It might be missing the Doge's Palace and St Mark's Square, but Yanagawa - a small city in southern Fukuoka prefecture - has canals that could rival the famous Italian city.
Around 2000 years ago, a portion of the nearby Ariake Sea turned from tidal wetlands into more solid ground. However, locals living in the vicinity dug a series of trenches and ditches to preserve water for agricultural use on the small settlement's rice paddies. By the 7th and 8th centuries, more official channels of transportation were dug and paths between the rice paddies we linked. Life in Yanagawa was lived on the water and the routes remained vital as transportation arteries until near the end of the 19th century.
Today, visitors can travel a small portion of the 470 kilometers of canals that remain on a kawakudari ("going downstream") tour. Shuttle buses deliver boat passengers from the Nishitetsu Rail Station on the eastern side of Yanagawa to the boat loading dock. Tours last an average of 70 minutes and passengers are treated to the stories - and occasional song - of the capable boatmen who pole the crafts through the canals. Unfortunately, the commentary is only in Japanese but English speakers can follow the route on the maps provided.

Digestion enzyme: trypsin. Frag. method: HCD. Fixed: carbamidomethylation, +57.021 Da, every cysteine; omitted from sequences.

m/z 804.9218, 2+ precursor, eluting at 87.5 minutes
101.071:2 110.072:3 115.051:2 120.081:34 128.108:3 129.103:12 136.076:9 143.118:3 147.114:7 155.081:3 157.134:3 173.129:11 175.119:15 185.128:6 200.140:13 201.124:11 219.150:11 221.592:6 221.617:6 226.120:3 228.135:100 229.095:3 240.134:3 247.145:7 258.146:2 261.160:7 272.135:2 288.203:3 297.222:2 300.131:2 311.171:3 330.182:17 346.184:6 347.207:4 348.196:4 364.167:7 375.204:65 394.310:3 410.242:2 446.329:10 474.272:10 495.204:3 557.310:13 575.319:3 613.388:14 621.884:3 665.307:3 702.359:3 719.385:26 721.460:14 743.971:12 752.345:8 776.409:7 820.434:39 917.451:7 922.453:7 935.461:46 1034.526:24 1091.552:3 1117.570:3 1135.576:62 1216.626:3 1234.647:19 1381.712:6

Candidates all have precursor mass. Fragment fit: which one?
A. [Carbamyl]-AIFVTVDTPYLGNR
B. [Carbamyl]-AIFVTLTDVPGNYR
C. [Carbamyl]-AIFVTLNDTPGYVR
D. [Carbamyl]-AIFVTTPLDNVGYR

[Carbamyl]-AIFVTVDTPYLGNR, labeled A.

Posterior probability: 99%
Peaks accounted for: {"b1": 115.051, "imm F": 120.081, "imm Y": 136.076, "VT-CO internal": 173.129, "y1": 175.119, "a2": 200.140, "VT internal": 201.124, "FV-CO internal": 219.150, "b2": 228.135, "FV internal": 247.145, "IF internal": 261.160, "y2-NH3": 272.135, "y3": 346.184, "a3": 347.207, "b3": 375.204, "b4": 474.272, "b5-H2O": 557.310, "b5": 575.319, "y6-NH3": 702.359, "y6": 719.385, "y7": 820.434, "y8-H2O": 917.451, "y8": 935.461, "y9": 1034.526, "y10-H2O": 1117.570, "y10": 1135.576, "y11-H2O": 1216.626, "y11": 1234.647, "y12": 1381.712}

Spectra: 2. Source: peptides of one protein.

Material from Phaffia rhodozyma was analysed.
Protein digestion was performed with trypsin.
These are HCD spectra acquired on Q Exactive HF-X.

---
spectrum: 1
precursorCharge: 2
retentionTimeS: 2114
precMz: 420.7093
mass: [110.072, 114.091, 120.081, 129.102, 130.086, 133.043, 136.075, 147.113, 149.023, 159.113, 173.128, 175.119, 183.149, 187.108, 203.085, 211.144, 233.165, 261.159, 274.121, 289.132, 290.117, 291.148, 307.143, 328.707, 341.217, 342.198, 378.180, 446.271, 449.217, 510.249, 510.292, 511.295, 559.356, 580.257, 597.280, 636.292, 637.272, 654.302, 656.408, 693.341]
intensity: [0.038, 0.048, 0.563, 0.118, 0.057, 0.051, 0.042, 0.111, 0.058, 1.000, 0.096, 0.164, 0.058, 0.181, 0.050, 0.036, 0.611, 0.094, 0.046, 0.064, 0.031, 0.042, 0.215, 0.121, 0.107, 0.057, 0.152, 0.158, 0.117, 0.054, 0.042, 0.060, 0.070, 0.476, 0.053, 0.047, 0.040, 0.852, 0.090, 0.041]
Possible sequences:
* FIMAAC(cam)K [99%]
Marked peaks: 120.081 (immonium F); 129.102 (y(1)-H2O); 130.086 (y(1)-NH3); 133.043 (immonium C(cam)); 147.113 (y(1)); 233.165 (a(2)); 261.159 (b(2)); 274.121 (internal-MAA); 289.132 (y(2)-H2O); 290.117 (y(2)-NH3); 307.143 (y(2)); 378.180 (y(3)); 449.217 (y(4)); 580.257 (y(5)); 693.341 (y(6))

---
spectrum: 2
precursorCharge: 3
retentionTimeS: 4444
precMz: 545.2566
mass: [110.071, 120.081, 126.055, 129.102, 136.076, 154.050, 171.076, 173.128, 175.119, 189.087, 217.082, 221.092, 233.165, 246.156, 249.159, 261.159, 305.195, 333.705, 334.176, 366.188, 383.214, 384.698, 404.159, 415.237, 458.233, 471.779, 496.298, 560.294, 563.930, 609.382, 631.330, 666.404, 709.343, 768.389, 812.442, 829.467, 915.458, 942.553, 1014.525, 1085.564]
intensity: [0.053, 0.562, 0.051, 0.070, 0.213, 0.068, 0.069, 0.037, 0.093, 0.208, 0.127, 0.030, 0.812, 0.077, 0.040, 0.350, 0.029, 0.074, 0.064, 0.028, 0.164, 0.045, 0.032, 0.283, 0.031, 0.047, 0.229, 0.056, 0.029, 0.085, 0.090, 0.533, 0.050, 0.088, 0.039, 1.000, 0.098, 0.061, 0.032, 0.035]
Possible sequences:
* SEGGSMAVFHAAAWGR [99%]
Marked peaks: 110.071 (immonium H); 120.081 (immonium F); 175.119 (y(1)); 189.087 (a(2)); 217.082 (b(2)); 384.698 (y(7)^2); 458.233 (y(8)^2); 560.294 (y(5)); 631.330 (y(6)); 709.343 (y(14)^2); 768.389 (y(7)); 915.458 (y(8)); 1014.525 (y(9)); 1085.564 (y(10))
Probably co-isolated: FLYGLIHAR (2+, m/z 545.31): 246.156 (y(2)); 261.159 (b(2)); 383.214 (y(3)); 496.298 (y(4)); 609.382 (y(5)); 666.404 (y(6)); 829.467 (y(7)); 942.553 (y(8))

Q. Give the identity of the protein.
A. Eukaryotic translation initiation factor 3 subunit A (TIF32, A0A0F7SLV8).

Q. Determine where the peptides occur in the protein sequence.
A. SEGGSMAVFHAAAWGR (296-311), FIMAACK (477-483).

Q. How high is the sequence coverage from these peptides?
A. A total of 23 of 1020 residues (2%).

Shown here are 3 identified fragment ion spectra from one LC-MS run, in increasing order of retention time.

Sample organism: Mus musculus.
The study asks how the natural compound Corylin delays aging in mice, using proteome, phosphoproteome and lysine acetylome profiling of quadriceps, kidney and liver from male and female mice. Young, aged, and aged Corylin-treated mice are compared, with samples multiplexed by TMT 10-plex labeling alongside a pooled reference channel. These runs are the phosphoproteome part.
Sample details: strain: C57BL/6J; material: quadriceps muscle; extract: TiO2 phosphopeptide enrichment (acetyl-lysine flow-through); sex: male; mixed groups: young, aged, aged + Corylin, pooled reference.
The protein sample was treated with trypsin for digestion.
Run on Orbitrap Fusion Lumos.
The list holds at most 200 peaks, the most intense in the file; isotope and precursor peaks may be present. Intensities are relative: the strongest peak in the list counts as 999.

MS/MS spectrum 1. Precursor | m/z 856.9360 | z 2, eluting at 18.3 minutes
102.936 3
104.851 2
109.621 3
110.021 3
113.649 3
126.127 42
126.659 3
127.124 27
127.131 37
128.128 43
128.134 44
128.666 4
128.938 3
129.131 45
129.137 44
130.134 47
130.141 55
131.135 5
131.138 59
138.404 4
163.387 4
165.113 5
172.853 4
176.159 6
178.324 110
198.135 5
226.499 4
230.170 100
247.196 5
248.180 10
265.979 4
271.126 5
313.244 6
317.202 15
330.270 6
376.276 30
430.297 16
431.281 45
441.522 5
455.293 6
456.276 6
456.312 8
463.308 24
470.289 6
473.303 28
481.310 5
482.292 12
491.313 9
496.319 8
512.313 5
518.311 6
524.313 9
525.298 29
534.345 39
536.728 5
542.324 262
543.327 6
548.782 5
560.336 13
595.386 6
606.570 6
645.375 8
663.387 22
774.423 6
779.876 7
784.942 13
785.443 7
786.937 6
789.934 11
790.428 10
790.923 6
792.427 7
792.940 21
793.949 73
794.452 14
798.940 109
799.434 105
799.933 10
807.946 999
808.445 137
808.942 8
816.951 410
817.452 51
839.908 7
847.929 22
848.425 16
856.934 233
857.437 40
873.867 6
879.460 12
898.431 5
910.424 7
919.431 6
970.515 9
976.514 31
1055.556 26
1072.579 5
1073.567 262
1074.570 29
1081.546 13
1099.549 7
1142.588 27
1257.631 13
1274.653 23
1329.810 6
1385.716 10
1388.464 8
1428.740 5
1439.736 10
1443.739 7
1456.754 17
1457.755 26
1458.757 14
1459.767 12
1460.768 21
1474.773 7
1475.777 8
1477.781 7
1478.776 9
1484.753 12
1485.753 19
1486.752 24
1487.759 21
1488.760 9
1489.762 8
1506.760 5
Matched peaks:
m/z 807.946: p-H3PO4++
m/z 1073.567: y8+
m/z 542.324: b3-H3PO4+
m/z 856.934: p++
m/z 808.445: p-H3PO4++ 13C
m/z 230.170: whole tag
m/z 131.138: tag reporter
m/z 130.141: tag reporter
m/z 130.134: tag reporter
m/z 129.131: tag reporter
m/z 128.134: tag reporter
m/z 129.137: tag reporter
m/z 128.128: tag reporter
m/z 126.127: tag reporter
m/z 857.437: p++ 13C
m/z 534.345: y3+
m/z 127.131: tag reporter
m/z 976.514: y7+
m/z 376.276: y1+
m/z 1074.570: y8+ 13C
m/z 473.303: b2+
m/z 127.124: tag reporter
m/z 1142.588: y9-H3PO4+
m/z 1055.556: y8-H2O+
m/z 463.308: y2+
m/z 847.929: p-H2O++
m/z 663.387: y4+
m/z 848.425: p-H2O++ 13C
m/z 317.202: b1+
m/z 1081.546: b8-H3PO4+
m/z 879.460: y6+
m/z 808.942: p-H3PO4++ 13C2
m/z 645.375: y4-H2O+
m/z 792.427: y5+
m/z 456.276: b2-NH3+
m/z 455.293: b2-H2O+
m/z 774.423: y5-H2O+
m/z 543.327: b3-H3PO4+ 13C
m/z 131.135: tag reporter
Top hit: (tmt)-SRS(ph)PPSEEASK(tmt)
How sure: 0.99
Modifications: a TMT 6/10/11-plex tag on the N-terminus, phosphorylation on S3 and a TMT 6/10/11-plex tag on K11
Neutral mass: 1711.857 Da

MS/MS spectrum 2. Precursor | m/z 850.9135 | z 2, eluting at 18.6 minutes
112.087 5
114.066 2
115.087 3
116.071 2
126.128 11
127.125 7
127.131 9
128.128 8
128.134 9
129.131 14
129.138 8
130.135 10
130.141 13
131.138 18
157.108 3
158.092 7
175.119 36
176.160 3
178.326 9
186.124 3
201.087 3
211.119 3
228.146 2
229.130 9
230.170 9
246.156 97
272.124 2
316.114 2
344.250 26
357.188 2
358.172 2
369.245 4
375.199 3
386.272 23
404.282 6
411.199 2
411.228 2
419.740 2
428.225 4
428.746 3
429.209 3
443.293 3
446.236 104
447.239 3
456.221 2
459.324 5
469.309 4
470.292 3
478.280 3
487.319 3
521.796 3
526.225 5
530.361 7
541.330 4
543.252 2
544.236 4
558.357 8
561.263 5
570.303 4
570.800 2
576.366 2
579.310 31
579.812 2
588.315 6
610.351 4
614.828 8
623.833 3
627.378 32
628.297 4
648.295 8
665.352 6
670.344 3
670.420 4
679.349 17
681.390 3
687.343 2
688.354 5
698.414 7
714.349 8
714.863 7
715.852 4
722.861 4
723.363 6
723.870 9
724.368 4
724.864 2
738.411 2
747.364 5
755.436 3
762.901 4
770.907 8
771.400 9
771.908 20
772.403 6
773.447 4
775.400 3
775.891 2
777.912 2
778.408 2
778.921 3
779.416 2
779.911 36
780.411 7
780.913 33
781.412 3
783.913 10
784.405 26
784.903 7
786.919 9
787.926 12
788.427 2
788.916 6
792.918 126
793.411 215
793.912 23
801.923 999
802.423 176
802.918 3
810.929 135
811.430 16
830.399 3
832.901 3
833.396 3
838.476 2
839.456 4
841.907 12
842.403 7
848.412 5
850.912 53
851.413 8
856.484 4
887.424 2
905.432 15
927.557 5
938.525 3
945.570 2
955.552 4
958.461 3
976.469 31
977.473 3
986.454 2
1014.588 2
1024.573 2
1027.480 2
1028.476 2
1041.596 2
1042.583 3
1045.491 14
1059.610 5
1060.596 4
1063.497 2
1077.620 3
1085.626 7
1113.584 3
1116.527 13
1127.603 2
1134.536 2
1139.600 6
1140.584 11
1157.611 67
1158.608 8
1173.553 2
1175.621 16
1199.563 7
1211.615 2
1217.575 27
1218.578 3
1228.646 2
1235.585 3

Tours run year-round, and each season has enjoyable aspects to it. In spring, the banks are lined with cherry trees and you might even time it right and catch the water parade of living dolls, an event for March's Hina Matsuri (Doll Festival). In winter, kotatsu heaters are added to the boats to keep passengers cozy.
For the most part, the ride through the canals is a calm one. Be alert however for the occasional narrow passage or low-clearance bridge. There's also a statue or two of a kappa (water sprite) hidden along the route. Keep your eyes peeled for these mischievous fellows.
All boat cruises end just southwest of the old Yanagawa castle site. If the ride has made you build up an appetite, don't miss out on the Yanagawa specialty of unagi (freshwater eel). At least a half dozen restaurants serving the local delicacy are within a stone's throw of the disembarkation area.